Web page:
Tony Hall - BBC Arts launch
Good morning, and thank you all very much for coming today. People are here from right across the country – and, I must say, I can’t think of another occasion when the BBC has managed to bring together in one room - like this - a group of people who make such an exceptional contribution to the arts in Britain.
The BBC was the world’s pioneer in arts broadcasting, and we all remain eternally indebted to those legendary producers, directors and presenters who set the standard all those years ago. We have a lot to be proud of … and we continue to be the biggest and the best arts broadcaster anywhere in the world. But, as I said last autumn, we’re determined to do even better.
The arts really matter. They’re not for an elite, or for a minority. They’re for everybody.
If there was ever any truth in the idea that the arts were for relatively niche audiences, so many of you in this room have proved that that’s just not the case.
You just have to see young people talk to each other online about films or music or live performance – the way visitors flock to our museums, our theatres and galleries, and the millions that join in with festivals and big events – like the Proms. The arts are more and more part of people’s lives - part of the discourse of modern life - they express who we are - and we really must reflect that.
In addition, the arts - and culture more broadly - are something this country is very good at.
Today we’re announcing the biggest push we’ve made in the arts for a generation. There’ll be more arts on the BBC than ever before.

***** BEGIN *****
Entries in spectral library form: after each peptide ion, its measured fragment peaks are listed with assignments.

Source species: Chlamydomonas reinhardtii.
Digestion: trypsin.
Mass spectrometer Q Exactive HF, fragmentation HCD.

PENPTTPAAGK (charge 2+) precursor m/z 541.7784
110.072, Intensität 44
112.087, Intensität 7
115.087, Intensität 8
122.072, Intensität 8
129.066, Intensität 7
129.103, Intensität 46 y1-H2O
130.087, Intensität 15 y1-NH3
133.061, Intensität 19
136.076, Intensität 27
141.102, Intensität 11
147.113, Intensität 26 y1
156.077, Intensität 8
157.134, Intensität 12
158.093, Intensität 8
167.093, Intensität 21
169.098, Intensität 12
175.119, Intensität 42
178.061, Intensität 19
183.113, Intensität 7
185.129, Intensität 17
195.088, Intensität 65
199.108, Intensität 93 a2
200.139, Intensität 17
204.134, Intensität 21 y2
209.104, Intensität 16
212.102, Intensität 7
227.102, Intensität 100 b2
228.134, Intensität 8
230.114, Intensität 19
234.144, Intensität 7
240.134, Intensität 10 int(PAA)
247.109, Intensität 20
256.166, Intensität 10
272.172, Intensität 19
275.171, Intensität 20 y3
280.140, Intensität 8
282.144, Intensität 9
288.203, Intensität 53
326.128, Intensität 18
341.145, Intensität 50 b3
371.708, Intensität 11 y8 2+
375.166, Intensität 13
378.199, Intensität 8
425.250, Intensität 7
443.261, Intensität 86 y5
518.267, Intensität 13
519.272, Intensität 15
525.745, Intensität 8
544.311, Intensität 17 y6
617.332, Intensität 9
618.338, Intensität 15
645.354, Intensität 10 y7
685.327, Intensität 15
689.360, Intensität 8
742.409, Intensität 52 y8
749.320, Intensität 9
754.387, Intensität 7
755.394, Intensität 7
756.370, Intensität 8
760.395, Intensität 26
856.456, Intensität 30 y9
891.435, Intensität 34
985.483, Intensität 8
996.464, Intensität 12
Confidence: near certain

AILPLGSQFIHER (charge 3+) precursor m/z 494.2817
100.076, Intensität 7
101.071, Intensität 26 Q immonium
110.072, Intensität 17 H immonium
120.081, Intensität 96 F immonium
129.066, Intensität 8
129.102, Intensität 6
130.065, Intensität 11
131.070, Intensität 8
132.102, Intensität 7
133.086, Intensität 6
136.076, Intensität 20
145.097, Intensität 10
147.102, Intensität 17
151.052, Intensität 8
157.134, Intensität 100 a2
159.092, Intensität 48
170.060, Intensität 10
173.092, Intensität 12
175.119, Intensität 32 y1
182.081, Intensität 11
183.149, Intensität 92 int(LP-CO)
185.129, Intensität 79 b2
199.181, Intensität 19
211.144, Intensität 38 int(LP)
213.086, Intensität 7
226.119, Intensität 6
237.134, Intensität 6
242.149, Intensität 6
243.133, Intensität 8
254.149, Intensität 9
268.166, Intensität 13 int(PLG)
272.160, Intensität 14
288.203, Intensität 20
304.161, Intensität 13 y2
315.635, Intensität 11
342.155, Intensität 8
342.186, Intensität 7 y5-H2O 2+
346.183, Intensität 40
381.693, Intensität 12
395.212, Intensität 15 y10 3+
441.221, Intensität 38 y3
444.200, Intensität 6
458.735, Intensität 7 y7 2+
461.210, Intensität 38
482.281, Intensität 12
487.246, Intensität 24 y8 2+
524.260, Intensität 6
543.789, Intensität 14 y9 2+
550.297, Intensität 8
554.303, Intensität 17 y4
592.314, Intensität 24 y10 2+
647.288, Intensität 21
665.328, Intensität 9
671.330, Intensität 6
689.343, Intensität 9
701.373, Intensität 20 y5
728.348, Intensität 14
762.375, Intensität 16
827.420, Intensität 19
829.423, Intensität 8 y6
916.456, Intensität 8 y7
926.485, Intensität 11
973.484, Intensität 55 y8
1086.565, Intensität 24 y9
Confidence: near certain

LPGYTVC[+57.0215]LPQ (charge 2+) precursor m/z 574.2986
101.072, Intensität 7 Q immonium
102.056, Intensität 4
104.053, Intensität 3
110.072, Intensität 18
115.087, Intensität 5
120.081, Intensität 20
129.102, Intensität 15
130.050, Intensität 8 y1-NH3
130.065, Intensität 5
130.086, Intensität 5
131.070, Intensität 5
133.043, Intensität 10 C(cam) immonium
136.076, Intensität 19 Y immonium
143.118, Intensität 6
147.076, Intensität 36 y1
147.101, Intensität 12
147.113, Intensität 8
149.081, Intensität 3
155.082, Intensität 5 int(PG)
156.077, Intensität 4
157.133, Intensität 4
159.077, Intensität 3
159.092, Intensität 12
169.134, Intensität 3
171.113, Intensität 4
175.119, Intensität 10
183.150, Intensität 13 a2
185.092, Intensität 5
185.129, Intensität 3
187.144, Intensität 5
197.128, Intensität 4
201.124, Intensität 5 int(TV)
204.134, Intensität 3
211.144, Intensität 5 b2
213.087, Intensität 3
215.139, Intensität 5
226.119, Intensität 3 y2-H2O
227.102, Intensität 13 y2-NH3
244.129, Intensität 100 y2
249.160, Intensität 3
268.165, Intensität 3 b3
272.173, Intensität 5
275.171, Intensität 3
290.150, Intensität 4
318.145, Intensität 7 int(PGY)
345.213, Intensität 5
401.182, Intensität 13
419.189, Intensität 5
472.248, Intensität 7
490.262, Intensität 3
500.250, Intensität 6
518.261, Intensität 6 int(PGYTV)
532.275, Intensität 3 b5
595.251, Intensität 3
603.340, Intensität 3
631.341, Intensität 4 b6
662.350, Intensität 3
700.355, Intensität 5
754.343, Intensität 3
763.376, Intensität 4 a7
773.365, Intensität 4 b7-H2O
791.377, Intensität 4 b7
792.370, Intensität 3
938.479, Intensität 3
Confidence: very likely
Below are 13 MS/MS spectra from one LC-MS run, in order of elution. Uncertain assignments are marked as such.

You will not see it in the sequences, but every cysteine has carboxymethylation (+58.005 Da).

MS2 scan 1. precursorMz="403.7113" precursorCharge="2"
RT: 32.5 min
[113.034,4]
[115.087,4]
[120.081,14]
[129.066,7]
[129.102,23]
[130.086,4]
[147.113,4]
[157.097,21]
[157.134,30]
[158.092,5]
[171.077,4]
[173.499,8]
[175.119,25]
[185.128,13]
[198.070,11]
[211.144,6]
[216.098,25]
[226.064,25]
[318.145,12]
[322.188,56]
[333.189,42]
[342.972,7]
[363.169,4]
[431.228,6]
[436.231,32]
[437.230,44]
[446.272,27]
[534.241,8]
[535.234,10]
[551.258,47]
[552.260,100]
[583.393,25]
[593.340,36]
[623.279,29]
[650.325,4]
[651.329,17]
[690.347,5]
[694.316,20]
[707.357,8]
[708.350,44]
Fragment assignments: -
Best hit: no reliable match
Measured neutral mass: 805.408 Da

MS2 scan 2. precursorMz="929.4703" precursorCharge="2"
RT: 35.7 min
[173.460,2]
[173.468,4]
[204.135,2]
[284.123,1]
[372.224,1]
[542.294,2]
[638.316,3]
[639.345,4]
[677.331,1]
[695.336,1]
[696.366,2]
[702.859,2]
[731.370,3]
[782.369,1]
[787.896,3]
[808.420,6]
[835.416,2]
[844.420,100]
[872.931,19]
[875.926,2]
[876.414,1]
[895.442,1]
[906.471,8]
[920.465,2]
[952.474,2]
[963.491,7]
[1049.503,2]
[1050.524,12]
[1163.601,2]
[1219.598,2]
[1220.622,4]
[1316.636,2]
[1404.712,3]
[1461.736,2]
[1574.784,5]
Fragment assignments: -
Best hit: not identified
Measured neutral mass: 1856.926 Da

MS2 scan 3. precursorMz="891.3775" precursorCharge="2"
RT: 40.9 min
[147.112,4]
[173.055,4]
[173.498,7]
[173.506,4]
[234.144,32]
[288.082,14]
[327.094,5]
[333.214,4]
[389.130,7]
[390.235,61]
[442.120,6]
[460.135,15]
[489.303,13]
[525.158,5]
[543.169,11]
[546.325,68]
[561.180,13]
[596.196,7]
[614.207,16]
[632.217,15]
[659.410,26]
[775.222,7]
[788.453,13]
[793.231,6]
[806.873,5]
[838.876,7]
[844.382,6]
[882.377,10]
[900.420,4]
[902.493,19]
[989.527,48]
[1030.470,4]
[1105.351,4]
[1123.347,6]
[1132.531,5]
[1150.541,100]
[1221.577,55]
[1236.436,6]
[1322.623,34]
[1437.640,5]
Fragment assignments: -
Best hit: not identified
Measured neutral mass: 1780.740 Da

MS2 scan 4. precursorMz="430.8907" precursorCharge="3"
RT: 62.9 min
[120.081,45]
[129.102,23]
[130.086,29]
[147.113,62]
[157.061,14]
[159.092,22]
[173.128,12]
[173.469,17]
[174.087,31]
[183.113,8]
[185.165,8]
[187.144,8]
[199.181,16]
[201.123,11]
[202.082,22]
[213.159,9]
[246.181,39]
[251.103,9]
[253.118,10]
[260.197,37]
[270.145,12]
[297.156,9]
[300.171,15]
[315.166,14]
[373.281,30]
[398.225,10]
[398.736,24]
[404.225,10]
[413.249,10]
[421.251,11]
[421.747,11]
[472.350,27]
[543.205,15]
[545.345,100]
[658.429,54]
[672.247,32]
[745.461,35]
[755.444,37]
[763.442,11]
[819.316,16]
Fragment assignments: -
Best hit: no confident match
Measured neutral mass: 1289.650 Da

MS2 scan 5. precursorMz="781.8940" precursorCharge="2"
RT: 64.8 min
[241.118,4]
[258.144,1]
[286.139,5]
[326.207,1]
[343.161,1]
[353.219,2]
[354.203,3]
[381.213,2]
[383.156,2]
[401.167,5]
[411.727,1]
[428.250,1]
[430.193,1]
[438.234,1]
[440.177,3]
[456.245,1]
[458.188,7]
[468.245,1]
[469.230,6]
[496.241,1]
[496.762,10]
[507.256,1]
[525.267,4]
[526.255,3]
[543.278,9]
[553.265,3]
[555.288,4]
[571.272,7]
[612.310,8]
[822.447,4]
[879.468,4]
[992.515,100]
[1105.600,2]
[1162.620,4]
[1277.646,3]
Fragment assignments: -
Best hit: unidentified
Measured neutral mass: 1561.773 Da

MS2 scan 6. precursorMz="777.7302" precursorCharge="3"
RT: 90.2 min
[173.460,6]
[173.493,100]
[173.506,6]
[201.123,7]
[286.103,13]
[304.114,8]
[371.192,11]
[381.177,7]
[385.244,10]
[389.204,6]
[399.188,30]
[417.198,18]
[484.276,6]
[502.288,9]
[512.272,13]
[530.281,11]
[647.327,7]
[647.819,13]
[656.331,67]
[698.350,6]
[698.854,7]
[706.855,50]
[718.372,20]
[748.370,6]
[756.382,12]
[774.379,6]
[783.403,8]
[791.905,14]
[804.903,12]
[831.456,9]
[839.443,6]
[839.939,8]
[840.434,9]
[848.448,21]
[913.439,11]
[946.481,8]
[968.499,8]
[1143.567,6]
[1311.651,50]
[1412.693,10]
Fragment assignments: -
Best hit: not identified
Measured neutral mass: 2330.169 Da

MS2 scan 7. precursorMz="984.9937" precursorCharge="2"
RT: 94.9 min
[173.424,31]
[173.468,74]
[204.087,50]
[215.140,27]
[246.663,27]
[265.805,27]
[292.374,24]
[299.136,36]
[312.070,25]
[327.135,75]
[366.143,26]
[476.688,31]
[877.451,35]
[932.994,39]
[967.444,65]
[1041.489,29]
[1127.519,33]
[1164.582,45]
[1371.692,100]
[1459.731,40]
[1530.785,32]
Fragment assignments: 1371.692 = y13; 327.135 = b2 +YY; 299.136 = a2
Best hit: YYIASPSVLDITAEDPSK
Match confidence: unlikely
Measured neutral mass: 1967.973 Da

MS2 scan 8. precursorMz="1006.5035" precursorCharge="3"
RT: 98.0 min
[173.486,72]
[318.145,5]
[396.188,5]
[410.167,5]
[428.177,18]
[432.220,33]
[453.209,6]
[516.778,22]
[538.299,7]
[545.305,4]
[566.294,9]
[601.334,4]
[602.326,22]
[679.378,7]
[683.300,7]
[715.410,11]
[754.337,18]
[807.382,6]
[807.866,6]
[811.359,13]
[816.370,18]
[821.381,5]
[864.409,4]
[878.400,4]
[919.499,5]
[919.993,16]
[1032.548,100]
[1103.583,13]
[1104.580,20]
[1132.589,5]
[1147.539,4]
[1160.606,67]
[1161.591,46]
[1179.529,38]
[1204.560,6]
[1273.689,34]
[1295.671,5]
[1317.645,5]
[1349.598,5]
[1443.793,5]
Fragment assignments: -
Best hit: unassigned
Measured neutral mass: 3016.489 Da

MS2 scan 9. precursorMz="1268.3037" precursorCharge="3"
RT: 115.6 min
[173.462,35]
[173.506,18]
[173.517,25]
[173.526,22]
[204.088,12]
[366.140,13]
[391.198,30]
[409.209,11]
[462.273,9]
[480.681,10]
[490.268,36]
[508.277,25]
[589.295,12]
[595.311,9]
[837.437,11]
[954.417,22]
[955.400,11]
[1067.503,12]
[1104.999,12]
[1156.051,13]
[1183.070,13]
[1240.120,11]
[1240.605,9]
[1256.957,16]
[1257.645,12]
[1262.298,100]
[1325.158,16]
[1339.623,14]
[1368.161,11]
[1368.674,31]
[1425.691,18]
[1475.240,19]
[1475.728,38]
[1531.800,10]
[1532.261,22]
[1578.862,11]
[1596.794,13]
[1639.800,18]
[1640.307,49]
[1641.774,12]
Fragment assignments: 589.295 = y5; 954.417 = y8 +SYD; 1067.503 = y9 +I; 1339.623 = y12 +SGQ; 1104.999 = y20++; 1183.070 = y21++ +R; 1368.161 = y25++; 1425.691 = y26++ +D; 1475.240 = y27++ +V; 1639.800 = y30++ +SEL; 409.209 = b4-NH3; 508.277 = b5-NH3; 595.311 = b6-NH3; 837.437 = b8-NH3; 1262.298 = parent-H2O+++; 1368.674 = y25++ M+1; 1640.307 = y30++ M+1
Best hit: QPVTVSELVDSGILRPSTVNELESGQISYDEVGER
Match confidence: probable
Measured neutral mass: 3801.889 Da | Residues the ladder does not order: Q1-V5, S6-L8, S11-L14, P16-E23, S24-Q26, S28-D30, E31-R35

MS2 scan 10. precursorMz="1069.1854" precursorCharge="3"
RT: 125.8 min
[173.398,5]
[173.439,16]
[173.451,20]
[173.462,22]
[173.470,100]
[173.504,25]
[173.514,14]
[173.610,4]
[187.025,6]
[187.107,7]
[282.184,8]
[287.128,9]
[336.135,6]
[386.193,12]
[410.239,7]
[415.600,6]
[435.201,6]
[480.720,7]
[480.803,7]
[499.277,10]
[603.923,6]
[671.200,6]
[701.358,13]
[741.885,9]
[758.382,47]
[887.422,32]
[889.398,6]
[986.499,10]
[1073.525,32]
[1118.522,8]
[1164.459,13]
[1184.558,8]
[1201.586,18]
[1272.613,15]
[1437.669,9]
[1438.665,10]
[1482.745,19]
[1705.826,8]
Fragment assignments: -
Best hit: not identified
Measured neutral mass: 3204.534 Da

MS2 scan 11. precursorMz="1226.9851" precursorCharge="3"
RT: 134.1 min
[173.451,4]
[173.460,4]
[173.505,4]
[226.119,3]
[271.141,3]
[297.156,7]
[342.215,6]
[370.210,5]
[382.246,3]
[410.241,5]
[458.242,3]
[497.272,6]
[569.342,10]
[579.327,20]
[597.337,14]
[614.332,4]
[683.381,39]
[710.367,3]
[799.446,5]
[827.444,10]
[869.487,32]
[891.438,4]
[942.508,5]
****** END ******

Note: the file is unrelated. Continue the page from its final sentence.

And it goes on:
What’s more, we’re going to break down the walls between us and all the wonderful institutions and artists that make Britain a world leader. This is vital if we’re to succeed in bringing audiences closer to artists and their work.
We want to build more creative links with you and your organisations – with you we want to put the arts at the very heart of the BBC.
We all face the same challenges in tough economic times. That’s why it’s so important to collaborate and find new ways to work together - sharing our ambition, our expertise, and things like our archive.
I’m going to make five promises that are going to help us do this, so let me briefly take you through them.
The first is strong, clear leadership.
As I said last autumn, I want to build two strong statements for the BBC – a joined up BBC Arts – and a joined up BBC Music.
I want Arts and Music to be as recognised with the BBC, as BBC News is.
I’m delighted Bob Shennan has agreed to take on a new role as Director of Music – but will of course continue with his day job. Later in the spring, the two of us will lay out our plans for music in depth.
I’ve asked Jonty Claypole to take on a similar role as our Director of Arts.
What’s new is that both will take a view right across the BBC. They’ll be working across television, radio, iPlayer and online – joining up the different parts of the BBC, as well as working closely with commissioning. They will be thinking globally, nationally, and locally and I want Bob and Jonty to make life simpler, clearer – and more joined up. And, I might add I’ll be keeping a close personal interest in what they do.